6:     WORK($*$) – REAL (KIND=nag_wp) arrayInput/Output
Note: the dimension of the array WORK must be at least $\mathrm{max}\phantom{\rule{0.125em}{0ex}}\left(1,2×{\mathbf{N}}-1\right)$.
On entry: with ${\mathbf{N}}>2$ the elements of WORK should be as returned from a previous call to F04MFF with (${\mathbf{N}}-1$) as the parameter N.
On exit: the first (${\mathbf{N}}-1$) elements of WORK contain the solution to the Yule–Walker equations
 $Tn-1yn-1=-tn-1,$
where ${t}_{n-1}={\left({\tau }_{1}{\tau }_{2}\dots {\tau }_{n-1}\right)}^{{\mathbf{T}}}$.
7:     IFAIL – INTEGERInput/Output
On entry: IFAIL must be set to $0$, $-1\text{​ or ​}1$. If you are unfamiliar with this parameter you should refer to Section 3.3 in the Essential Introduction for details.
For environments where it might be inappropriate to halt program execution when an error is detected, the value $-1\text{​ or ​}1$ is recommended. If the output of error messages is undesirable, then the value $1$ is recommended. Otherwise, if you are not familiar with this parameter, the recommended value is $0$. When the value $-\mathbf{1}\text{​ or ​}\mathbf{1}$ is used it is essential to test the value of IFAIL on exit.
On exit: ${\mathbf{IFAIL}}={\mathbf{0}}$ unless the routine detects an error or a warning has been flagged (see Section 6).

## 6  Error Indicators and Warnings

If on entry ${\mathbf{IFAIL}}={\mathbf{0}}$ or $-{\mathbf{1}}$, explanatory error messages are output on the current error message unit (as defined by X04AAF).
Errors or warnings detected by the routine:
${\mathbf{IFAIL}}=-1$
 On entry, ${\mathbf{N}}<0$, or ${\mathbf{T}}\left(0\right)\le 0.0$.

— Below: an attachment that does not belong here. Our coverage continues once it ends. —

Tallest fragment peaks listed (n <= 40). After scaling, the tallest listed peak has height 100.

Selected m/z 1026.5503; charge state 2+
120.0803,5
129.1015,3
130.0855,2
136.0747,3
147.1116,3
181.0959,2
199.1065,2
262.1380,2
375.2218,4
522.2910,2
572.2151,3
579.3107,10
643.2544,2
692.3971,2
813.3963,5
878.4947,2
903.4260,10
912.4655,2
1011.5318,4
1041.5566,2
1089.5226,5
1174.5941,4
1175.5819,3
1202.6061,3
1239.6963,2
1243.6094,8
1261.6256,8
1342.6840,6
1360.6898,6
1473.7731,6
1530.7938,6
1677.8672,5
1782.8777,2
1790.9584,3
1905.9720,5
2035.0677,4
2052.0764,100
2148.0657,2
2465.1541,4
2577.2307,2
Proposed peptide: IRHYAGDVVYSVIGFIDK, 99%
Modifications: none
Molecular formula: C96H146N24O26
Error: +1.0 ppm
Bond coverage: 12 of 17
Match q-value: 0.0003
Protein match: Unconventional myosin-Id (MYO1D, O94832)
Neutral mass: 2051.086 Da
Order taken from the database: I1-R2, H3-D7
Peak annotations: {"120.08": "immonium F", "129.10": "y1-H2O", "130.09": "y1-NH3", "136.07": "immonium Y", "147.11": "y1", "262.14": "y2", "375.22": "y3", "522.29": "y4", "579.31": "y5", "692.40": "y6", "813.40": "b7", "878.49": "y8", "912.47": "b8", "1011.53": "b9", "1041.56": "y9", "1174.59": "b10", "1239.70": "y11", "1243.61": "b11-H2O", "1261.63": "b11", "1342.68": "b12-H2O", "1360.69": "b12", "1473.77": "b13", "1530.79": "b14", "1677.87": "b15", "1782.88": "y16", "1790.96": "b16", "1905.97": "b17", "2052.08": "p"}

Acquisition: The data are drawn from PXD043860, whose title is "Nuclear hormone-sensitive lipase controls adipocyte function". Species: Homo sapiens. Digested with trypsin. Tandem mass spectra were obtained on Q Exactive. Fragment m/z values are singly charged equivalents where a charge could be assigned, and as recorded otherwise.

${\mathbf{IFAIL}}=1$
The Toeplitz matrix ${T}_{n}$ is not positive definite to working accuracy. If, on exit, P is close to unity, then ${T}_{n}$ was probably close to being singular.

## 7  Accuracy

The computed solution of the equations certainly satisfies
 $r=Tnxn-bn,$
where ${‖r‖}_{1}$ is approximately bounded by
 $r1≤cεCTn,$
$c$ being a modest function of $n$, $\epsilon$ being the machine precision and $C\left(T\right)$ being the condition number of $T$ with respect to inversion. This bound is almost certainly pessimistic, but it seems unlikely that the method of Levinson is backward stable, so caution should be exercised when ${T}_{n}$ is ill-conditioned. The following bound on ${T}_{n}^{-1}$ holds:
 $max1∏i=1 n-11-pi2 , 1∏i=1 n-11-pi ≤Tn-11≤∏i=1 n-1 1+pi 1-pi .$
(See Golub and Van Loan (1996).) The norm of ${T}_{n}^{-1}$ may also be estimated using routine F04YDF. For further information on stability issues see Bunch (1985), Bunch (1987), Cybenko (1980) and Golub and Van Loan (1996).

The number of floating point operations used by this routine is approximately $8n$.
If ${y}_{i}$ is the solution of the equations
 $Tiyi=-τ1τ2…τiT,$
then the reflection coefficient ${p}_{i}$ is defined as the $i$th element of ${y}_{i}$.

## 9  Example

This example finds the solution of the equations ${T}_{k}{x}_{k}={b}_{k}$, $k=1,2,3,4$, where
 $T4= 4 3 2 1 3 4 3 2 2 3 4 3 1 2 3 4 and b4= 1 1 1 1 .$

### 9.1  Program Text

Program Text (f04mffe.f90)

### 9.2  Program Data

Program Data (f04mffe.d)

### 9.3  Program Results

Program Results (f04mffe.r)